Born in Caracas, the son of a harpsichordist who founded one of the first Baroque ensembles in Latin America, Aldo Abreu didn't take up the recorder until his early teens. He liked its dulcet, hollow sound, but realized that most people didn't consider it a serious instrument: it was too simple and old-fashioned, a folk curiosity or a toy. In his studies, though, he discovered a trove of Renaissance and Baroque recorder pieces--many of which were already well-known in their flute transcriptions--and knew he'd made the right choice. Now in his mid-30s, with uncanny airstream control, flamboyantly lyrical phrasing, and a century-hopping repertoire, Abreu could be the James Galway of the recorder. He's already eagerly sought after, both by early-music groups worldwide who want him as a soloist and by composers interested in juxtaposing his archaic sound with their contemporary sensibilities. When he won the Concert Artists Guild competition in 1992--the first recorder player to do so--he used his prize to commission a concerto from his cousin Ricardo Lorenz, now a doctoral student in composition at the University of Chicago. Lorenz's Concerto for Recorder yokes pre-Baroque styles to traditional South American flute music: the last movement asks the soloist to play and sing through two recorders at once, emulating Andean panpipes. That piece will be premiered Saturday by Abreu and the University of Chicago Symphony Orchestra. The night before, Abreu will perform more traditional fare in a concert with the Chicago Baroque Ensemble; highlights include Telemann's double concerto for alto recorder and viola da gamba and a Vivaldi concerto scored originally for soprano recorder. Friday and Saturday, 8 PM, Mandel Hall, University of Chicago, 1131 E. 57th St.; 773-702-8068 (for Friday's concert), or 773-702-8069 and 773-702-7300 (for Saturday's concert).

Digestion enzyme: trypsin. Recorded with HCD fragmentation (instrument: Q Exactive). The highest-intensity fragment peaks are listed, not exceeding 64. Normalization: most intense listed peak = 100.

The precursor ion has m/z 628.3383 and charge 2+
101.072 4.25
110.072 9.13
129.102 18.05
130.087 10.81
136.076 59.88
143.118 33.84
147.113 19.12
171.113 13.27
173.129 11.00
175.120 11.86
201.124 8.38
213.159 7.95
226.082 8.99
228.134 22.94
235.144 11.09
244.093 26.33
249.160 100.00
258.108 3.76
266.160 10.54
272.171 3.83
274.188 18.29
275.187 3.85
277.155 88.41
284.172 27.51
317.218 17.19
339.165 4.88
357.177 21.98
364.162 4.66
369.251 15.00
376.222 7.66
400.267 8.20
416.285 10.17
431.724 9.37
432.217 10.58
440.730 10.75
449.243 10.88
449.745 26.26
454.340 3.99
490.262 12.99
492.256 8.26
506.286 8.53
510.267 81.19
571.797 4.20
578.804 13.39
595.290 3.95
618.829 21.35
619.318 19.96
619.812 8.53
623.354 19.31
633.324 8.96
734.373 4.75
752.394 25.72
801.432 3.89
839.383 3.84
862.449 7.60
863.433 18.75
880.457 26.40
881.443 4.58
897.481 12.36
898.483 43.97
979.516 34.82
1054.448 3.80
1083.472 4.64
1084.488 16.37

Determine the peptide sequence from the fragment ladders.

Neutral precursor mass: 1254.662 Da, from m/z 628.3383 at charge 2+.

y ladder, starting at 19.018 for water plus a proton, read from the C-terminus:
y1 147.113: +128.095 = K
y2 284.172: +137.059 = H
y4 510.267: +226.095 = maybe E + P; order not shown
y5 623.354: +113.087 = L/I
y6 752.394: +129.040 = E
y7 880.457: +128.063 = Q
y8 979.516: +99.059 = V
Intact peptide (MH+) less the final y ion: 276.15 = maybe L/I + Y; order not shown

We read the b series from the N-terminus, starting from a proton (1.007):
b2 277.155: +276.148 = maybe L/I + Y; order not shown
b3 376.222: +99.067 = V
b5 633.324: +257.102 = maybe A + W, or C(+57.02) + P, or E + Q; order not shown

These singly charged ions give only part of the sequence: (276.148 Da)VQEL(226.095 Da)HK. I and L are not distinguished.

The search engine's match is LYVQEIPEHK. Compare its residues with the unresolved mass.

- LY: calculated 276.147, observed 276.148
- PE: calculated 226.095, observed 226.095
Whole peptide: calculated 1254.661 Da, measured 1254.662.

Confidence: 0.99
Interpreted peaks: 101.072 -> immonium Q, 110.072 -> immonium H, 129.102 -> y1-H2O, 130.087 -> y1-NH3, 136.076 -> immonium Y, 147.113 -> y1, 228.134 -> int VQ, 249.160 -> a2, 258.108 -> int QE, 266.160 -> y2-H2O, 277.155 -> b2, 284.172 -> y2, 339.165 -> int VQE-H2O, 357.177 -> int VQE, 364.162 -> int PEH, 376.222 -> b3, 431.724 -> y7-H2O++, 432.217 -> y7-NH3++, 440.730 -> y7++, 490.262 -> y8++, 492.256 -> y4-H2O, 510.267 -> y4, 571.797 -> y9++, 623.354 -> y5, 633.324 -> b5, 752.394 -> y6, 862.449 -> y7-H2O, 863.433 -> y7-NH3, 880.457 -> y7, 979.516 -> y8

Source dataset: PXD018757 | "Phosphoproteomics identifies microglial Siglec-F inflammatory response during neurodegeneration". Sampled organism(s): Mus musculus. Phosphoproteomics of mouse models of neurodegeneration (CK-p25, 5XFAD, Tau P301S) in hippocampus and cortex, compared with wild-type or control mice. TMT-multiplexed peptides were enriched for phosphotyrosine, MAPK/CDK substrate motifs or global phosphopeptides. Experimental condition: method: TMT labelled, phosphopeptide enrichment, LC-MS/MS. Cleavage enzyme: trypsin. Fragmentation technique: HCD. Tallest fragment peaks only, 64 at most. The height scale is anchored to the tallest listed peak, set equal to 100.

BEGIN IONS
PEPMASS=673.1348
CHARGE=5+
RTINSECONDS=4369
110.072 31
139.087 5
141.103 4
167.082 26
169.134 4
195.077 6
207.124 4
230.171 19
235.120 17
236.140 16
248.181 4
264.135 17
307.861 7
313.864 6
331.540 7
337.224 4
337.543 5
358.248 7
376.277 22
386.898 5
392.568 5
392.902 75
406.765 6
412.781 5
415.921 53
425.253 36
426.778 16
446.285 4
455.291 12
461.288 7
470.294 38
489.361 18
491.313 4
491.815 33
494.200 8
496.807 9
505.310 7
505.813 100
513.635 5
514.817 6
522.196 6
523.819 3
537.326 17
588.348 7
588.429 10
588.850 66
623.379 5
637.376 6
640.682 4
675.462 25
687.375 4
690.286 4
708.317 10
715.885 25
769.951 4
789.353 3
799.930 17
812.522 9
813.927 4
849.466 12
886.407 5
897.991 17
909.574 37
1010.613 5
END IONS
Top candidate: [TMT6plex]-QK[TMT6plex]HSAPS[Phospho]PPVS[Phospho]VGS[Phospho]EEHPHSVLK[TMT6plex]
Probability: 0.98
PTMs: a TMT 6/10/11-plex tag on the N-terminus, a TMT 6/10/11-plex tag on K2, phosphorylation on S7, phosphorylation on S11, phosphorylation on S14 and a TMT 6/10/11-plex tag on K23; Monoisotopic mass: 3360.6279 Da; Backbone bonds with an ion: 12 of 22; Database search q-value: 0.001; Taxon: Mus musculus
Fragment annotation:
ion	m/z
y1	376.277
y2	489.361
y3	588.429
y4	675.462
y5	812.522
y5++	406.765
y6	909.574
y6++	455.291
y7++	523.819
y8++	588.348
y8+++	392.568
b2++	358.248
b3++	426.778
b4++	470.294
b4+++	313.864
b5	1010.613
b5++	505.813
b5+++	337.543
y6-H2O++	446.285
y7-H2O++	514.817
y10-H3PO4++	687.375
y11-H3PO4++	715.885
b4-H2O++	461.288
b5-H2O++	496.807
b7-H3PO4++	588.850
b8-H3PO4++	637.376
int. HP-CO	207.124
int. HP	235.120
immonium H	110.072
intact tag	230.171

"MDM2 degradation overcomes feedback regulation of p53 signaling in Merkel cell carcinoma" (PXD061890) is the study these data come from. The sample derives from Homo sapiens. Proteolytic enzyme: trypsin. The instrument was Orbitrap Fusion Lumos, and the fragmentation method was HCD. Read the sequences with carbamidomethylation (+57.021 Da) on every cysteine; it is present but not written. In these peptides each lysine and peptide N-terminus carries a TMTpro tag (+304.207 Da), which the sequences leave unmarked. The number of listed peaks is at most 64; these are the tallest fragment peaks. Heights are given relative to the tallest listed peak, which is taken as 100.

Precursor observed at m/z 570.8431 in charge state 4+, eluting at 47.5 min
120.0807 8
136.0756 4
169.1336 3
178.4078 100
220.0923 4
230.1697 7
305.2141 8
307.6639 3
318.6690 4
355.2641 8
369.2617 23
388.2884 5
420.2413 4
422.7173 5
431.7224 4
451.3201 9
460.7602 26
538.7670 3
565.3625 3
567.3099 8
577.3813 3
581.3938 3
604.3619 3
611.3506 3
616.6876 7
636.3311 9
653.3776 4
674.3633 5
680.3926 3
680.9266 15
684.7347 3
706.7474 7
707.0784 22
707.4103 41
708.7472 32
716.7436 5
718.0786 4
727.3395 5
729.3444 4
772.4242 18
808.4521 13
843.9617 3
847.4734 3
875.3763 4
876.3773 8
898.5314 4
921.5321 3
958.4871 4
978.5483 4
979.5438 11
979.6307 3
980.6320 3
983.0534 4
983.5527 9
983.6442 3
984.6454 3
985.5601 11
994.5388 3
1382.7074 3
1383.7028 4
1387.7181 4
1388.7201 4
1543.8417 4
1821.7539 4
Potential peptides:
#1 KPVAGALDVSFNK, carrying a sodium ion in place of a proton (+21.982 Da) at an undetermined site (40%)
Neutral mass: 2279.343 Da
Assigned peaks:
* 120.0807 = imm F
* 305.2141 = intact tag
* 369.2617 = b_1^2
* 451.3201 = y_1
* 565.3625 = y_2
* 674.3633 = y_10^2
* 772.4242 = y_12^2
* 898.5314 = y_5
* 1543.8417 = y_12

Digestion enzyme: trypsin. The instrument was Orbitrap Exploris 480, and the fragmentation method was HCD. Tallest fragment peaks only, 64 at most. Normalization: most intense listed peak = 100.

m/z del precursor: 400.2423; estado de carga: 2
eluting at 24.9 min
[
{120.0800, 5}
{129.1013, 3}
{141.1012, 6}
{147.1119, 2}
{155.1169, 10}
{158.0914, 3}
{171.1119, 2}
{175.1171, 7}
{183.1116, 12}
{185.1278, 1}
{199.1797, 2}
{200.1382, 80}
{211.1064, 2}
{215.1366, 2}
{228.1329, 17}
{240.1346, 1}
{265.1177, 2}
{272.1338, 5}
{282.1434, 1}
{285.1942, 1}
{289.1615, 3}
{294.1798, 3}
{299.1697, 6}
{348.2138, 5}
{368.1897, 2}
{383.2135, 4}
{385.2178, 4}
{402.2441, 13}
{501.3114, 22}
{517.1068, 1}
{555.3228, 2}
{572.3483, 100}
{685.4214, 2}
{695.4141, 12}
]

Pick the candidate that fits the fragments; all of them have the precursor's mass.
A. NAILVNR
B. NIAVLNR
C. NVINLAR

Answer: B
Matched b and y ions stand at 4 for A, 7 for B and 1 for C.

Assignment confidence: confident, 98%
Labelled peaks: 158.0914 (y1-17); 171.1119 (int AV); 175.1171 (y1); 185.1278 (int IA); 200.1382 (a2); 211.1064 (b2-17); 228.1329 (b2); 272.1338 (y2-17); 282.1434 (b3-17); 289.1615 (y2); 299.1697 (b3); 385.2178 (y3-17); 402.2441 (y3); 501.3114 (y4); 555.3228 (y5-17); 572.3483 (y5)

Art accompanying story in printed newspaper (not available in this archive): uncredited photo.